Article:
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Diabetes Grants

Diabetes Grants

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Diabetes is a disease in which the body either does not produce or does not properly use insulin. Diabetes can lead to serious health complications and premature death. The number of people with diabetes has risen from 108 million in 1980 to 422 million in 2014 and continues to rise, according to the World Health Organization (WHO). The WHO also projects that diabetes will be the seventh leading cause of death in 2030.

Diabetes grants can provide Lions with grant funding up to US$250,000. Projects typically support diabetes prevention, education, and improved access to treatment for underserved populations. Projects can include enhancing and expanding diabetes camps, supporting comprehensive diabetes screening events, increasing access to high-quality health facilities that provide diabetes services, and improving the knowledge of health care professionals. LCIF also supports diabetic retinopathy programs through SightFirst.

The applications for diabetes grants are due no later than 90 days prior to the start of the LCIF Board of Trustees meetings, which take place in January, May, and August. Click here to view the next application deadline.

Materials for diabetes grants:

Examples of recent diabetes grants include:

“Group Lifestyle Balance Program” (Pennsylvania, USA): A project approved for the implementation of ten 12-month group lifestyle balance sessions targeting 150 pre-diabetics. The project also aims to inform 158,337 individuals across three counties on the importance of living a healthy lifestyle to prevent diabetes.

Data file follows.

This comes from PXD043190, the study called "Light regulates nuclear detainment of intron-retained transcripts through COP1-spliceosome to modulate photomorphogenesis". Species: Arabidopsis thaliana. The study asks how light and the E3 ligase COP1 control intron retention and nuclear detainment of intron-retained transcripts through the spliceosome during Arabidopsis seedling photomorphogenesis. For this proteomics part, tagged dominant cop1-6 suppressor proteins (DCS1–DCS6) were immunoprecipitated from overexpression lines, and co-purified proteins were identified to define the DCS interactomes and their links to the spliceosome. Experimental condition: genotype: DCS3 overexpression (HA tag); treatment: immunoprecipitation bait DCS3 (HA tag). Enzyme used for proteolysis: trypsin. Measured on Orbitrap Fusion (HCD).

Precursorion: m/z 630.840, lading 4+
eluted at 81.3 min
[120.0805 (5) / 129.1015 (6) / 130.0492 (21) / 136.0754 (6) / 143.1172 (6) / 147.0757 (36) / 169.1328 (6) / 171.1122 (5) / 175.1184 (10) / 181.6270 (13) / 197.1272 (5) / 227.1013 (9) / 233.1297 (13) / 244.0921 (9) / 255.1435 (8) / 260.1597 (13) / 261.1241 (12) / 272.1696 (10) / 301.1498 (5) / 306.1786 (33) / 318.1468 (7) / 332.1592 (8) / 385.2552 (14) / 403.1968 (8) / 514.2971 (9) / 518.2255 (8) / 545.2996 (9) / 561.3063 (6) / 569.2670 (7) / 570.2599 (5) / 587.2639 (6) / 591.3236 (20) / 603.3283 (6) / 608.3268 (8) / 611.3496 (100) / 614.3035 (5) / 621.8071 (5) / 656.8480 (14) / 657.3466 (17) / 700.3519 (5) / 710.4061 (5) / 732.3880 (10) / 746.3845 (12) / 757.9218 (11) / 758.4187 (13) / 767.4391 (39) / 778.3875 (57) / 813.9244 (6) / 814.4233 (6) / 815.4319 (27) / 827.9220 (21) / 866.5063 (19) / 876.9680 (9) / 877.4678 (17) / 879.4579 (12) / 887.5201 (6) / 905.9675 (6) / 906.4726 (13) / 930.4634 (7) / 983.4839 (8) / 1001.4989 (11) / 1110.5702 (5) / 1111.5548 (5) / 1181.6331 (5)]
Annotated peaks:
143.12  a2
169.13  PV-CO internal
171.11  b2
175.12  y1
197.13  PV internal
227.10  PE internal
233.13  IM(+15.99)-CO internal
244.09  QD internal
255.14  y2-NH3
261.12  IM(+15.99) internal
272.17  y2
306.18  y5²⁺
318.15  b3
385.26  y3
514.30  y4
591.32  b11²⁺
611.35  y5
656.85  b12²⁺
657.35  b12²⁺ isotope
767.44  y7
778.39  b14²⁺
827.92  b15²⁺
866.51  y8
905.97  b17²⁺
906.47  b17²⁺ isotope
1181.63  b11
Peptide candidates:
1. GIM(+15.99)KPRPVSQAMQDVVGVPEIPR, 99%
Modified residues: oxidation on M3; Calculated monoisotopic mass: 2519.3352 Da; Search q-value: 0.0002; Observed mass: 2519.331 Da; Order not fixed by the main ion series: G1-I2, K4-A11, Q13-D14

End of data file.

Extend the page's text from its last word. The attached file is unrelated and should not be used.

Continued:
“Diabetes Detection Project” (Manitoba, Canada): A project approved to support the screening of 3,500 at-risk individuals using Canada’s Public Health Agency’s CANRISK screening tool. The project also aims to organize 50 diabetes education sessions and screening events, during which 40 Lions will serve as Diabetes Champions who will be trained to conduct diabetes risk assessments in their communities.

“Diabetes Screening and Prevention Project” (North Santander, Colombia): A project approved to train 20 healthcare professionals in diabetes prevention, screening, and healthy lifestyle promotion. During the two year project, 5,000 low-income individuals will be screened for diabetes, and 3,000 youth will participate in outdoor activities to promote physical activity.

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